Although today appreciated as works of art or as examples of historical technology, it must be noted that all armor, whether used in warfare, tournaments, or parades, once had a “working lifetime.” Often these objects have been subjected, literally, to extreme “wear and tear.” Therefore, no matter how well armor may be displayed in museums today, its original use and function can be difficult to convey.
European warriors of the early Middle Ages used both indigenous forms of military equipment and arms and armor derived from late Roman types. One of the most widely used types of helmet was the Spangenhelm. Body armor was usually either a short-sleeved mail shirt (byrnie), made up of interlocking iron rings, or a garment of overlapping scales of iron, bronze, or horn. Shields were oval or round and made of light, tough wood covered with leather. Metallic mountings lined the rims. A hole in the center of each shield was bridged by a hand grip inside and a shield boss outside. Weapons were the spear, sword, ax, and the bow and arrow.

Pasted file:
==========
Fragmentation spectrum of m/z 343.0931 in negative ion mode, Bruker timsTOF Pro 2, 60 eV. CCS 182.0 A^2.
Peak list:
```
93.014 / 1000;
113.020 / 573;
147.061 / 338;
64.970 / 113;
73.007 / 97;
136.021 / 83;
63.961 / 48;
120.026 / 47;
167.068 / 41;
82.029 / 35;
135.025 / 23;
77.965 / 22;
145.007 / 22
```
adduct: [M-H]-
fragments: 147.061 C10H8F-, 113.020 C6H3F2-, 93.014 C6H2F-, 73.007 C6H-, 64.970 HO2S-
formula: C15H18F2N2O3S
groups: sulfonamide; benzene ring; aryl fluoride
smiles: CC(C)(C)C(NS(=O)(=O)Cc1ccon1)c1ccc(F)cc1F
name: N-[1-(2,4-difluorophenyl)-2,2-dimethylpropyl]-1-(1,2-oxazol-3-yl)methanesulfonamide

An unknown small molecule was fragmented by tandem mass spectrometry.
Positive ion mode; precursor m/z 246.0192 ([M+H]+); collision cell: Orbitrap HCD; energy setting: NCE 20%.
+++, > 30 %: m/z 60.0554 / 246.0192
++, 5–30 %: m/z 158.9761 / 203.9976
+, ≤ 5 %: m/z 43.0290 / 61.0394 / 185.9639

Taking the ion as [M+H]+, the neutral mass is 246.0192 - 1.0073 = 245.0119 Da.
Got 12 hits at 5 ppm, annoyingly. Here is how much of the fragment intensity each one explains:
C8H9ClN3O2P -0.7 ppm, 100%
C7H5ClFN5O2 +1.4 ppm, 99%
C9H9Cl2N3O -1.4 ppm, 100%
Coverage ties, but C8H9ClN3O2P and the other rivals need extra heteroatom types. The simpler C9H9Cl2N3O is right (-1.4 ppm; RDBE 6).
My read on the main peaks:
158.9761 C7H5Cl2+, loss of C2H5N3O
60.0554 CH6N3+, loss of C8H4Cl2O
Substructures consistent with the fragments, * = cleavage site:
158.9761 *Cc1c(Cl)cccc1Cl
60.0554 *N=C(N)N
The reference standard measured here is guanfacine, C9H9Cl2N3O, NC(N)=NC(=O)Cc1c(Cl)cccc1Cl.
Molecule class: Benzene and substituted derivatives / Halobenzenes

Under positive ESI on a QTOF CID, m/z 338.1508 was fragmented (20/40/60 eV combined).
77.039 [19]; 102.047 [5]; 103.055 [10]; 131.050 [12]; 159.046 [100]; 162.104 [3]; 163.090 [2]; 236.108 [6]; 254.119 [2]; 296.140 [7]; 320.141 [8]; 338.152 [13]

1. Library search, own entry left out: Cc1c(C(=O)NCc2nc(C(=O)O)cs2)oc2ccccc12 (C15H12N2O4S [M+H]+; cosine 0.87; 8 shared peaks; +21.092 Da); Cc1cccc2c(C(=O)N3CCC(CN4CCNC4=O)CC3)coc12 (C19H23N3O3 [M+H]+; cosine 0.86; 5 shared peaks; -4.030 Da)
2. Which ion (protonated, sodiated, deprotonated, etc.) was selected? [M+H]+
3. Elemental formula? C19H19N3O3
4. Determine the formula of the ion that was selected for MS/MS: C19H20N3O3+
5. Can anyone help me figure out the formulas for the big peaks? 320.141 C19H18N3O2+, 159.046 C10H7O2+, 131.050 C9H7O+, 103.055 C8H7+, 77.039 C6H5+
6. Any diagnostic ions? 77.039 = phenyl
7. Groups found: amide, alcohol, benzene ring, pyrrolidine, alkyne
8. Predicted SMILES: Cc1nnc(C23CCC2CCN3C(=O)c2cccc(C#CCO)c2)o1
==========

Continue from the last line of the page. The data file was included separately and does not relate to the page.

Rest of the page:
At the beginning of this period, by about 1420, the development of full plate armor—a defense enclosing almost the entire body with a system of steel plates articulated by rivets and leather straps—was complete. Regional and national fashions in civilian costume had been developing and noted long before this period. In armor, however, it is during the fifteenth century that certain characteristics in form, construction, and decoration can be seen, which are typical for different regions of Europe. Since the larger surfaces afforded by plate armor now allowed for an entire harness and its elements to be more individually shaped and decorated than armor of previous periods, such characteristics gave rise to distinctive styles and fashions of certain nationalities.